coffee tree

Also found in: Dictionary, Medical, Encyclopedia, Wikipedia.
Related to coffee tree: Coffee plant
  • noun

Synonyms for coffee tree

References in periodicals archive ?
The Kentucky coffee tree received its common name from the use of its seeds by early settlers as a coffee substitute.
In Mr Sannda's expert opinion, coffee trees between seven and 20 years attain the highest yields and best quality berries.
The fruits of the coffee tree are treated to remove the pulp, and the yellowish-grey beans are hulled, graded and bagged.
There's a folk remedy for radiation poisoning using Kentucky Coffee Tree seeds, corn silk, linden flowers and the seaweeds Irish moss, kelp and dulse.
Native to Africa, the coffee tree is in the gardenia family and divided into two species.
Efficacy of harvesting labor (average number of mature coffee berries remaining from 50 coffee trees after each harvesting) during 2003 and 2004, in 'La Esperanza' farm, Quimbaya, Colombia.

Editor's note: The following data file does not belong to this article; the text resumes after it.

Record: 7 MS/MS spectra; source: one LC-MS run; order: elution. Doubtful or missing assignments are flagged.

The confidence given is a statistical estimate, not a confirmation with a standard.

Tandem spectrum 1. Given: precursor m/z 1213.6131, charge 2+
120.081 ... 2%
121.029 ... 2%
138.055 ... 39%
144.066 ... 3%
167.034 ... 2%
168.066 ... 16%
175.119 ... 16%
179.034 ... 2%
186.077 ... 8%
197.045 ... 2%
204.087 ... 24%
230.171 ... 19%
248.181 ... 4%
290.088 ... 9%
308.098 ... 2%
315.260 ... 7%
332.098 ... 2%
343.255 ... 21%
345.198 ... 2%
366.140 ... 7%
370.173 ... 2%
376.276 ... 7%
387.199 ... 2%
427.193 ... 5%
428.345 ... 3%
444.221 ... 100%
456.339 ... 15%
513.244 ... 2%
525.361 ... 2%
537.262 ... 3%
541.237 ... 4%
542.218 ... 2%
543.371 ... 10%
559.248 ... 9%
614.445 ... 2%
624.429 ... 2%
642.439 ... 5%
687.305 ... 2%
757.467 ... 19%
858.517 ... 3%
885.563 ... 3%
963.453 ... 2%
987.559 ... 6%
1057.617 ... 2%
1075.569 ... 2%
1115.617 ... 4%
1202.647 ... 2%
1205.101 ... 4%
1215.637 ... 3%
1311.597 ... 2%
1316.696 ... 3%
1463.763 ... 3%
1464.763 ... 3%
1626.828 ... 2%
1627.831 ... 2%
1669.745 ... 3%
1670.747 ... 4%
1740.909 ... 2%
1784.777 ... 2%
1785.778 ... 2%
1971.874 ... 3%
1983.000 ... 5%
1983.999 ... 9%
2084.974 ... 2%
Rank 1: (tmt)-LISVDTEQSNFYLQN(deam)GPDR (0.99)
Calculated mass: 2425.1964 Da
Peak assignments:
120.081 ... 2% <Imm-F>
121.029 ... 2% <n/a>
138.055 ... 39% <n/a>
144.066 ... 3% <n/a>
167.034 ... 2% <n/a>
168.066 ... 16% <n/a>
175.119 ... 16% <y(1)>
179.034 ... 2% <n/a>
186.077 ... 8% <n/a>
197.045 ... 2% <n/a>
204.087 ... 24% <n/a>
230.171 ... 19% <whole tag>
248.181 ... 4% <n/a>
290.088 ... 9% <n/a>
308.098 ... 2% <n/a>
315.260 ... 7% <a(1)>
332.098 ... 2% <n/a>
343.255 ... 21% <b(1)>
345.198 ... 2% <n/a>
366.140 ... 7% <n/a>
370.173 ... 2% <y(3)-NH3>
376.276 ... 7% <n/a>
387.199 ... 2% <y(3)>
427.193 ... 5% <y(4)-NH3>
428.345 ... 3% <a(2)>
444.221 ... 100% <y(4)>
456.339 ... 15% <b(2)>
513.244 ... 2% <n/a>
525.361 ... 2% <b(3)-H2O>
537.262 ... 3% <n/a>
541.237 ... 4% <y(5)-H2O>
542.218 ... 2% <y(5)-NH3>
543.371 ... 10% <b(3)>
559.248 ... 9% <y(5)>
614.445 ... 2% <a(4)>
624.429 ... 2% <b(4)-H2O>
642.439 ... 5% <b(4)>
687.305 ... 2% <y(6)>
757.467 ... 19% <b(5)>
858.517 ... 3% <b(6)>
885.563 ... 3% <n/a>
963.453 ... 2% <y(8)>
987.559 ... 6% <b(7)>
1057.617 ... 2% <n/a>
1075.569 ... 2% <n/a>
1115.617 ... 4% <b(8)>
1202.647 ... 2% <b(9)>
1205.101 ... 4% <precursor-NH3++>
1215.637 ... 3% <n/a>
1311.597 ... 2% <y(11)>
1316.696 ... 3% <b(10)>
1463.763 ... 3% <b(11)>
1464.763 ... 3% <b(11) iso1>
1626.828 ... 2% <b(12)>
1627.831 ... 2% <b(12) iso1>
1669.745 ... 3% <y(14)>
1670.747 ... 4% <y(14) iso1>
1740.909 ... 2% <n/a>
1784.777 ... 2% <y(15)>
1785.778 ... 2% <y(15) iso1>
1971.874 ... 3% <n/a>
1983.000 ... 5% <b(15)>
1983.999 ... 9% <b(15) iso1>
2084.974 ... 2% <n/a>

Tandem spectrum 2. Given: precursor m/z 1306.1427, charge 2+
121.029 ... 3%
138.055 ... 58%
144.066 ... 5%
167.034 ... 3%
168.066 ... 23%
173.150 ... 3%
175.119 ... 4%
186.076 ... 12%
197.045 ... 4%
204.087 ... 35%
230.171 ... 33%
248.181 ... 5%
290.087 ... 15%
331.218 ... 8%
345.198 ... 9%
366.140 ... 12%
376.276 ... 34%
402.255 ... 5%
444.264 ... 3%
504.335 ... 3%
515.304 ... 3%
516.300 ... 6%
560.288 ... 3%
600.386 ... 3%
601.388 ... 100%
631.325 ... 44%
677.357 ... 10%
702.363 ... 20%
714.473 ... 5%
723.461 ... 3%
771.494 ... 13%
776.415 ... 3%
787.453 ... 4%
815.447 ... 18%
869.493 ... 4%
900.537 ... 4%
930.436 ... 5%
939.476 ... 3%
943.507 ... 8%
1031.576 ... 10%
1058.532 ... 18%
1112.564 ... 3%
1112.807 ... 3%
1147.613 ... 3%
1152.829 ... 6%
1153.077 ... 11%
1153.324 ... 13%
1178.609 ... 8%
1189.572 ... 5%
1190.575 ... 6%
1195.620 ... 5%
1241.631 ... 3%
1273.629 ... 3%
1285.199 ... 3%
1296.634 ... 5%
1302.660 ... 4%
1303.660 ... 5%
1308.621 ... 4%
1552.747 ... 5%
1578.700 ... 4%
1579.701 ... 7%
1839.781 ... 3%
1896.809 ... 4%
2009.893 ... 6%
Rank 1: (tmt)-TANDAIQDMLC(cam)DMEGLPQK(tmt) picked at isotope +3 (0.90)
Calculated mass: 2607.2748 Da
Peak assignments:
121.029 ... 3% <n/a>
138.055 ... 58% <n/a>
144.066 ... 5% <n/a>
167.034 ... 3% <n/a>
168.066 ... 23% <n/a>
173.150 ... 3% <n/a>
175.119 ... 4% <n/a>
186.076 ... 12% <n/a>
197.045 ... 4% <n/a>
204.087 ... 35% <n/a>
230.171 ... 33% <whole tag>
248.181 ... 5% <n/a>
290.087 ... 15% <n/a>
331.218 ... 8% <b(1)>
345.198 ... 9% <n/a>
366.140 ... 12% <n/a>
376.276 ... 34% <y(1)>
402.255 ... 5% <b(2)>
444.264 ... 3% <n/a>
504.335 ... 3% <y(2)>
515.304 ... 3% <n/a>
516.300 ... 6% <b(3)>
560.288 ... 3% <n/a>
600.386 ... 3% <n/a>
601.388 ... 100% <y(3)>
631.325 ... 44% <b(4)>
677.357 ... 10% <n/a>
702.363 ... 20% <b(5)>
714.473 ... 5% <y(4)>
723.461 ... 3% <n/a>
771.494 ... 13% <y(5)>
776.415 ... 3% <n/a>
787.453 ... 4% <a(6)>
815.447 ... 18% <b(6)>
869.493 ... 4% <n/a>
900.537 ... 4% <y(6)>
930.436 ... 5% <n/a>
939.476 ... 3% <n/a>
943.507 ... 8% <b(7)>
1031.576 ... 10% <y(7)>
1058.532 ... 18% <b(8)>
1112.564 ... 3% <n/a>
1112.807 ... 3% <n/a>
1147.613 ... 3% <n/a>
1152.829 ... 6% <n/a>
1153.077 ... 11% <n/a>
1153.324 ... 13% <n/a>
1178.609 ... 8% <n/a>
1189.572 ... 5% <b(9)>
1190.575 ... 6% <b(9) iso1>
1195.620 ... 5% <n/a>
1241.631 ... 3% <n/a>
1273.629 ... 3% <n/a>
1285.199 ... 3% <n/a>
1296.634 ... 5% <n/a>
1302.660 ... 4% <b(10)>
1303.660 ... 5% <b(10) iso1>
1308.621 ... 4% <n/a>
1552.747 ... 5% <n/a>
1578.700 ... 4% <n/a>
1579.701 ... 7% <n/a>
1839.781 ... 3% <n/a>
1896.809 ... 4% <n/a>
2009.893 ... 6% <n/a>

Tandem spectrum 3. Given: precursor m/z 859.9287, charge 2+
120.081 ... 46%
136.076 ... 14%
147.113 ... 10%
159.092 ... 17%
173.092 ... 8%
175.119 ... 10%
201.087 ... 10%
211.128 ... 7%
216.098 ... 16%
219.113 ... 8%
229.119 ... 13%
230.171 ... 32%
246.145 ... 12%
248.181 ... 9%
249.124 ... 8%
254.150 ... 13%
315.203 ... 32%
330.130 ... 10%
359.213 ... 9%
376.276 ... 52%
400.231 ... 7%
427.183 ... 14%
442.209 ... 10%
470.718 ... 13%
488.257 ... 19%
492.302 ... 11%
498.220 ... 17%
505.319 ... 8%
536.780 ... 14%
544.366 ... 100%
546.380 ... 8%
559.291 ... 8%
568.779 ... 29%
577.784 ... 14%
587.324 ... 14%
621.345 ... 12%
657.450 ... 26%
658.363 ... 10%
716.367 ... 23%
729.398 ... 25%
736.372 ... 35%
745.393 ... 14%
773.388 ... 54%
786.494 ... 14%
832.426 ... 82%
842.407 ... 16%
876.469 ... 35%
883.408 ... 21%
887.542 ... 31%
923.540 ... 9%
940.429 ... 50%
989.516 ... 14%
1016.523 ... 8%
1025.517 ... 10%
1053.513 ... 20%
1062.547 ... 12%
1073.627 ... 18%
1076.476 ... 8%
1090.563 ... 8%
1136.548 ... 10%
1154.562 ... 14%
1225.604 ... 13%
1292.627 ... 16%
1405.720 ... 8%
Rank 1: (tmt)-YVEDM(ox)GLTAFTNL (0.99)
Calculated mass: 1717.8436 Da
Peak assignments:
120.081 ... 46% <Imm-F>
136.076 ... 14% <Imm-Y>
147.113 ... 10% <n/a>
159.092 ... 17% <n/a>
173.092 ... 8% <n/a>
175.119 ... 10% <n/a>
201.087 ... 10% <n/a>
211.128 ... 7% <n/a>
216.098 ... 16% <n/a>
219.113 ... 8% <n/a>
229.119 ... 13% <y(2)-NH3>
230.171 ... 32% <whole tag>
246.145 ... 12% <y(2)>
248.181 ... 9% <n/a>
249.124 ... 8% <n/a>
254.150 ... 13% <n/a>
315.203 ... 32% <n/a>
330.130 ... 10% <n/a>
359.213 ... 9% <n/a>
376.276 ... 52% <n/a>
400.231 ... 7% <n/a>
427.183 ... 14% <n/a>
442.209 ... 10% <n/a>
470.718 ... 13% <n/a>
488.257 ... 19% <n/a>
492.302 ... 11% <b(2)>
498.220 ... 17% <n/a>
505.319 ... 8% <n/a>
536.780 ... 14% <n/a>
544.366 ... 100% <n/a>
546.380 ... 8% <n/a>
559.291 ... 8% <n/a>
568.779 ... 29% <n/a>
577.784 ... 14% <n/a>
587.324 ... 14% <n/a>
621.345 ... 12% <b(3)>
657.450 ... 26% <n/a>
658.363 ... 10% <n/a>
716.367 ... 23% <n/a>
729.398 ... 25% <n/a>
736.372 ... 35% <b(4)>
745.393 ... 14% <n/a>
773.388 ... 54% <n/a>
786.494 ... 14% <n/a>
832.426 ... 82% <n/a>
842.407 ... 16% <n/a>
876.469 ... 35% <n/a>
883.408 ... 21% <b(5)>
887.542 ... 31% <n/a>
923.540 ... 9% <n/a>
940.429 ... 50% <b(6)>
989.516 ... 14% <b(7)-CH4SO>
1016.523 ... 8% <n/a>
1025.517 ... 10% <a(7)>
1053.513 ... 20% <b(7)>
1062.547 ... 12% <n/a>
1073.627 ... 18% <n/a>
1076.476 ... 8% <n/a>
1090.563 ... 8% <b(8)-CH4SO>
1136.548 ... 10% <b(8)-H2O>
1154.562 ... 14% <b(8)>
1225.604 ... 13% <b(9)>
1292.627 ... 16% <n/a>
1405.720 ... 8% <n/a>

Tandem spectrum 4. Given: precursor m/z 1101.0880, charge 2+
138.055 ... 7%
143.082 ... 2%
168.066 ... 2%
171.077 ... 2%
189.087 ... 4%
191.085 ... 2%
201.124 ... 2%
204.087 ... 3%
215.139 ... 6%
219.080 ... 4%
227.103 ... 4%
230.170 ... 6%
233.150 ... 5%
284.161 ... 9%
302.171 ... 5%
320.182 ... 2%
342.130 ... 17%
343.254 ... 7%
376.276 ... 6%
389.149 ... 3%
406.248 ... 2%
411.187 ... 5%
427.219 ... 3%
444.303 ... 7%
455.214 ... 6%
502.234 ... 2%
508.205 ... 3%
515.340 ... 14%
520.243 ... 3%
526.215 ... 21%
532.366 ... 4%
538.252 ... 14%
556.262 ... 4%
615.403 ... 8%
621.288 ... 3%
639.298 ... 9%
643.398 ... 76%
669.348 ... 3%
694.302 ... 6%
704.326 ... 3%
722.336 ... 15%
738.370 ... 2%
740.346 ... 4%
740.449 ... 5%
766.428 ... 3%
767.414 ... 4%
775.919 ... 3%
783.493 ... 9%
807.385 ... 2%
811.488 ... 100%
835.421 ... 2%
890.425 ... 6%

Coffee tree plants are shrubs even though they can grow to more than 15ft if unattended - they are normally pruned at around 10ft.
The initial reliable indication of coffee as a drink or the knowledge of the coffee tree appeared in mid fifteenth century basically through the Sufis monasteries in Yemen.
The coffee tree is always green, and never sheds all its leaves.
One of the trees scheduled for felling is a Kentucky coffee tree, Gymnocladus dioicus.
Also known as a civet, it's a creature that looks a bit like a cat with a long nose and it has a penchant for chewing coffee cherries - the fruit of the coffee tree which have coffee beans in the middle of them.
To cut costs and boost production, many coffee farmers have switched to full sun farming -- eliminating native shade trees and rainforests, and replacing them with a single variety of coffee tree.
We also saw that coffee plants on sun plantations were attacked by thermophile termites, destroying the protective coffee tree bark, which drastically reduced the longevity and productivity of the coffee plants," said Classen.
Dutch traders stole a coffee tree from the port of Mocha, and carried it to the Indonesian islands.